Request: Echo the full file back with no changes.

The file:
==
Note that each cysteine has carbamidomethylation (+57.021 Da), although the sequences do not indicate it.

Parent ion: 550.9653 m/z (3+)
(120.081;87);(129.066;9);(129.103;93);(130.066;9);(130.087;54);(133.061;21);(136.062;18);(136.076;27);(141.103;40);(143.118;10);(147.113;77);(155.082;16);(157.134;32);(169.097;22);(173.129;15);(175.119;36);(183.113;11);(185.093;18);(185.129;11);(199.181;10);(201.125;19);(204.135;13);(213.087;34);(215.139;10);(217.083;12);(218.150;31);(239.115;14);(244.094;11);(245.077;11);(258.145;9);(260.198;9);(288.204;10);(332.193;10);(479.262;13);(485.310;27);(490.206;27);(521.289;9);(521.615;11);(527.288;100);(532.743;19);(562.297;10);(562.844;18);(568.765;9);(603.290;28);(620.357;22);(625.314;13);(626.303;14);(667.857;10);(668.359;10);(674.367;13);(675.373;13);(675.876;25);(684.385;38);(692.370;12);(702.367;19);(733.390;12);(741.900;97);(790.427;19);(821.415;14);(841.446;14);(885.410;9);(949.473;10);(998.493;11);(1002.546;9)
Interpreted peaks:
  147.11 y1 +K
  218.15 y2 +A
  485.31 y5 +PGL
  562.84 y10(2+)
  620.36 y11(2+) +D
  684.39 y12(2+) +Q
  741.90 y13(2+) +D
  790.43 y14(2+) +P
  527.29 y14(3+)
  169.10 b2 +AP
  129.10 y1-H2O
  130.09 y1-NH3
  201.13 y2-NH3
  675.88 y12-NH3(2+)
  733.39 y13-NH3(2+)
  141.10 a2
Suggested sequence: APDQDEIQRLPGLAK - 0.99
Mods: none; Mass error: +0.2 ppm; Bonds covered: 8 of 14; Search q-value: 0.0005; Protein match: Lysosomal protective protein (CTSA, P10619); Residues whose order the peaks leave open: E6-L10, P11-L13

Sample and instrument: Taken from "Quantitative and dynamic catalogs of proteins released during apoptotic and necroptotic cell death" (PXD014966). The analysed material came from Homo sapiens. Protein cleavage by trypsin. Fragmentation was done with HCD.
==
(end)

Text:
Note that each cysteine has carbamidomethylation (+57.021 Da), although the sequences do not indicate it.

Parent ion: 550.9653 m/z (3+)
(120.081;87);(129.066;9);(129.103;93);(130.066;9);(130.087;54);(133.061;21);(136.062;18);(136.076;27);(141.103;40);(143.118;10);(147.113;77);(155.082;16);(157.134;32);(169.097;22);(173.129;15);(175.119;36);(183.113;11);(185.093;18);(185.129;11);(199.181;10);(201.125;19);(204.135;13);(213.087;34);(215.139;10);(217.083;12);(218.150;31);(239.115;14);(244.094;11);(245.077;11);(258.145;9);(260.198;9);(288.204;10);(332.193;10);(479.262;13);(485.310;27);(490.206;27);(521.289;9);(521.615;11);(527.288;100);(532.743;19);(562.297;10);(562.844;18);(568.765;9);(603.290;28);(620.357;22);(625.314;13);(626.303;14);(667.857;10);(668.359;10);(674.367;13);(675.373;13);(675.876;25);(684.385;38);(692.370;12);(702.367;19);(733.390;12);(741.900;97);(790.427;19);(821.415;14);(841.446;14);(885.410;9);(949.473;10);(998.493;11);(1002.546;9)
Interpreted peaks:
  147.11 y1 +K
  218.15 y2 +A
  485.31 y5 +PGL
  562.84 y10(2+)
  620.36 y11(2+) +D
  684.39 y12(2+) +Q
  741.90 y13(2+) +D
  790.43 y14(2+) +P
  527.29 y14(3+)
  169.10 b2 +AP
  129.10 y1-H2O
  130.09 y1-NH3
  201.13 y2-NH3
  675.88 y12-NH3(2+)
  733.39 y13-NH3(2+)
  141.10 a2
Suggested sequence: APDQDEIQRLPGLAK - 0.99
Mods: none; Mass error: +0.2 ppm; Bonds covered: 8 of 14; Search q-value: 0.0005; Protein match: Lysosomal protective protein (CTSA, P10619); Residues whose order the peaks leave open: E6-L10, P11-L13

Sample and instrument: Taken from "Quantitative and dynamic catalogs of proteins released during apoptotic and necroptotic cell death" (PXD014966). The analysed material came from Homo sapiens. Protein cleavage by trypsin. Fragmentation was done with HCD.